Low voltage switchboard
Let’s start with some basic definitions from the United States National Electrical Code (NEC). Low voltage switchboard is generally defined as a large single panel, frame, or assembly of panels on which are mounted on the face, back, or both, switches, overcurrent and other protective devices, buses, and usually instruments.
These assemblies are generally accessible from the rear as well as from the front and are not intended to be installed in cabinets. Modern switchboards are totally enclosed to minimize the probability of spreading fire to adjacent combustible materials and to guard live parts.
Busbars are arranged to avoid inductive overheating of the enclosure or any nearby metal. Service busbars are isolated by barriers from the remainder of the switchboard to avoid inadvertent contact by personnel or tools during maintenance.
Here are some of the lessons I learned designing LV switchboards:
- Switchboards and panelboards are different
- Insulating mats
- Layouts and clearances
- Breakers, fuses or both
1. Switchboards and panelboards are different
Switchboards are typically used for service entry, and any distribution required there onwards. On the other side, panelboards are used primarily for branch circuits, and end of line loads. It follows therefore that switchboards feed panelboards.
One key distinction to remember is that panelboards typically have a maximum ampacity of 800A to 1200A and are governed by Underwriters Laboratories’ (UL) 67 – Standard for Panelboards.
The designs of switchboards are governed by UL 891 – Standard for Switchboards.
This is always a big issue. Most codes and regulations will require two ways to enter and exit the switchboard area, likely at each end of the switchboard lineup.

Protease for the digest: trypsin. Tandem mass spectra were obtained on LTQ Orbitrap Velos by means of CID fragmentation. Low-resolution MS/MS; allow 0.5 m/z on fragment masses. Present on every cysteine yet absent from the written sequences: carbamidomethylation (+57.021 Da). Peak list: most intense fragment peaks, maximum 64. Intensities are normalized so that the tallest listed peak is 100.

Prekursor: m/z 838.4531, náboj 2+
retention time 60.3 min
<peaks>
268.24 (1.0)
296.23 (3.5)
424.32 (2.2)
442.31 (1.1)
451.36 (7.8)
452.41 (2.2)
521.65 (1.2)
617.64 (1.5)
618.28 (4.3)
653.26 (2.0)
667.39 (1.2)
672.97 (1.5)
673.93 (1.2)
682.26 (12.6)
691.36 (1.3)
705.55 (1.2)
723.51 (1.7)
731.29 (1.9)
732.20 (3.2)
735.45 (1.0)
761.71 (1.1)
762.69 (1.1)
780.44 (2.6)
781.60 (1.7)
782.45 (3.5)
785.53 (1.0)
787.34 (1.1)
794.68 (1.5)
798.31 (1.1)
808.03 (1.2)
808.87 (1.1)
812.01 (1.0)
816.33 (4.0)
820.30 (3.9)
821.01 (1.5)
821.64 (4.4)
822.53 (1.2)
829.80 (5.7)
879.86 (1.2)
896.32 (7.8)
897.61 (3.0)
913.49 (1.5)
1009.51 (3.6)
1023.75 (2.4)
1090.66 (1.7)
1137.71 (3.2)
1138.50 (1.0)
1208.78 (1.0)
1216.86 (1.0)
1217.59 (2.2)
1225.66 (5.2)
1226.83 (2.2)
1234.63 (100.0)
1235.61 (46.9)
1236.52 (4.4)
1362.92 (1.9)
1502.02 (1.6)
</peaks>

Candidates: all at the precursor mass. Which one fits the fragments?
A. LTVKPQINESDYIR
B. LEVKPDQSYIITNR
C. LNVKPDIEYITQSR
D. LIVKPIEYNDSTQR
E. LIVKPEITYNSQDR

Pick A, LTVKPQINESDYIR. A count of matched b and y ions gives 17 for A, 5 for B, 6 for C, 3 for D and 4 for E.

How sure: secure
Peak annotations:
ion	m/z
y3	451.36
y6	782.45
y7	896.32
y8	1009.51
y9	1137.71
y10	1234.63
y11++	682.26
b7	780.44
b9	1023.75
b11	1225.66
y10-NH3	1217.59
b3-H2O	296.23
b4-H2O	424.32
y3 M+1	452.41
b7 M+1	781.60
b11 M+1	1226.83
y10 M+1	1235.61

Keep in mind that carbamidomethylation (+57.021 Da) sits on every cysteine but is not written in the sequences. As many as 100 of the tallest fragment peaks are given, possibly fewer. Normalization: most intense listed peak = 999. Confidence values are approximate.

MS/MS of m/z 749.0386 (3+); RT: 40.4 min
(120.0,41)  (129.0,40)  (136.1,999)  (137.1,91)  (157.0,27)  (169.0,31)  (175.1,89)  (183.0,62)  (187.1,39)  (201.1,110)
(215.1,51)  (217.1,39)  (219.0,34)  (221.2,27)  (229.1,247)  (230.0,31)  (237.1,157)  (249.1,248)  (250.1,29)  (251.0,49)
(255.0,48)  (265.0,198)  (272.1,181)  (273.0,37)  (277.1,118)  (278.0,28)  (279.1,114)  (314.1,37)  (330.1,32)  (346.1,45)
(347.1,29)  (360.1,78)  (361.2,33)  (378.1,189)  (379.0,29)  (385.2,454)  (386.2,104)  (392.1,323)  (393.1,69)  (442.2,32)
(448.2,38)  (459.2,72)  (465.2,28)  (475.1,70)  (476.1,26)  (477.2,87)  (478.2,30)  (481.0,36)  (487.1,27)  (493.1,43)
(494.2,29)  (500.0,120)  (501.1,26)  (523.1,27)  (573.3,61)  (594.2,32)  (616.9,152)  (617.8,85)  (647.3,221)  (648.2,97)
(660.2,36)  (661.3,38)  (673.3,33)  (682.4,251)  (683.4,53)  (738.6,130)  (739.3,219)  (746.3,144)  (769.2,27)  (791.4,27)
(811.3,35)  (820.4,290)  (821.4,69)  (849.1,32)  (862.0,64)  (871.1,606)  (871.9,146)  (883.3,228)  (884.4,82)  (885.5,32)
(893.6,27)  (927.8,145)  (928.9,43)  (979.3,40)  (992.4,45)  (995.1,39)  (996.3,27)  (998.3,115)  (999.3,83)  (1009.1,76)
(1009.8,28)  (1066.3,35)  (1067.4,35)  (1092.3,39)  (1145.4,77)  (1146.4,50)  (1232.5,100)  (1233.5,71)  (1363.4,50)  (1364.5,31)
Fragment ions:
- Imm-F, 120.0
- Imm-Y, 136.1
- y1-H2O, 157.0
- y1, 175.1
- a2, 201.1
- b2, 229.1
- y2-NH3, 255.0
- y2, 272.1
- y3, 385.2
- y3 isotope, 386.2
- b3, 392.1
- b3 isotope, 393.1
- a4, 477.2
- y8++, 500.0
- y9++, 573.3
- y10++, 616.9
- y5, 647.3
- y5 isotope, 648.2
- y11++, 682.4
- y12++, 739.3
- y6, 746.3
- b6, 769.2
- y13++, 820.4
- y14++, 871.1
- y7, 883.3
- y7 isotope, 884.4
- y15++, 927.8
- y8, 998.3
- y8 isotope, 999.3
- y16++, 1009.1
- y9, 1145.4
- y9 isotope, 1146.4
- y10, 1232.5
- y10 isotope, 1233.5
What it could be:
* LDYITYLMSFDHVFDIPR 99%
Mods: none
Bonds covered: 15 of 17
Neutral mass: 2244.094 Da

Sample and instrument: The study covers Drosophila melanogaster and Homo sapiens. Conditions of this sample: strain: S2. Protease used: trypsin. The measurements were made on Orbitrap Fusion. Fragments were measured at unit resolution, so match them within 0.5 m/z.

Always plan for a dedicated room for the switchboard.
Over a certain amperage, many codes and regulations have this specific exit requirement but it is an engineering best practice to do it anyway. If you think about it, in an emergency, the easiest way to get out of an area would be to just have to push your way out.
To further ease your way out, another key item with doors is that they should have ‘panic hardware’ on them.
Size your entry/exit doors to create a large enough opening that the switchgear can actually be brought into its dedicated room (or area) for installation. This seems obvious, but it is easily missed.
Pick the largest piece that needs to be transported! The manufacturer should be able to give you this information. Then work out an approximate path of how you believe that piece can get into the building and then into the room.
This is worked out by the installer; however, going through it as a designer helps prevent consternation later.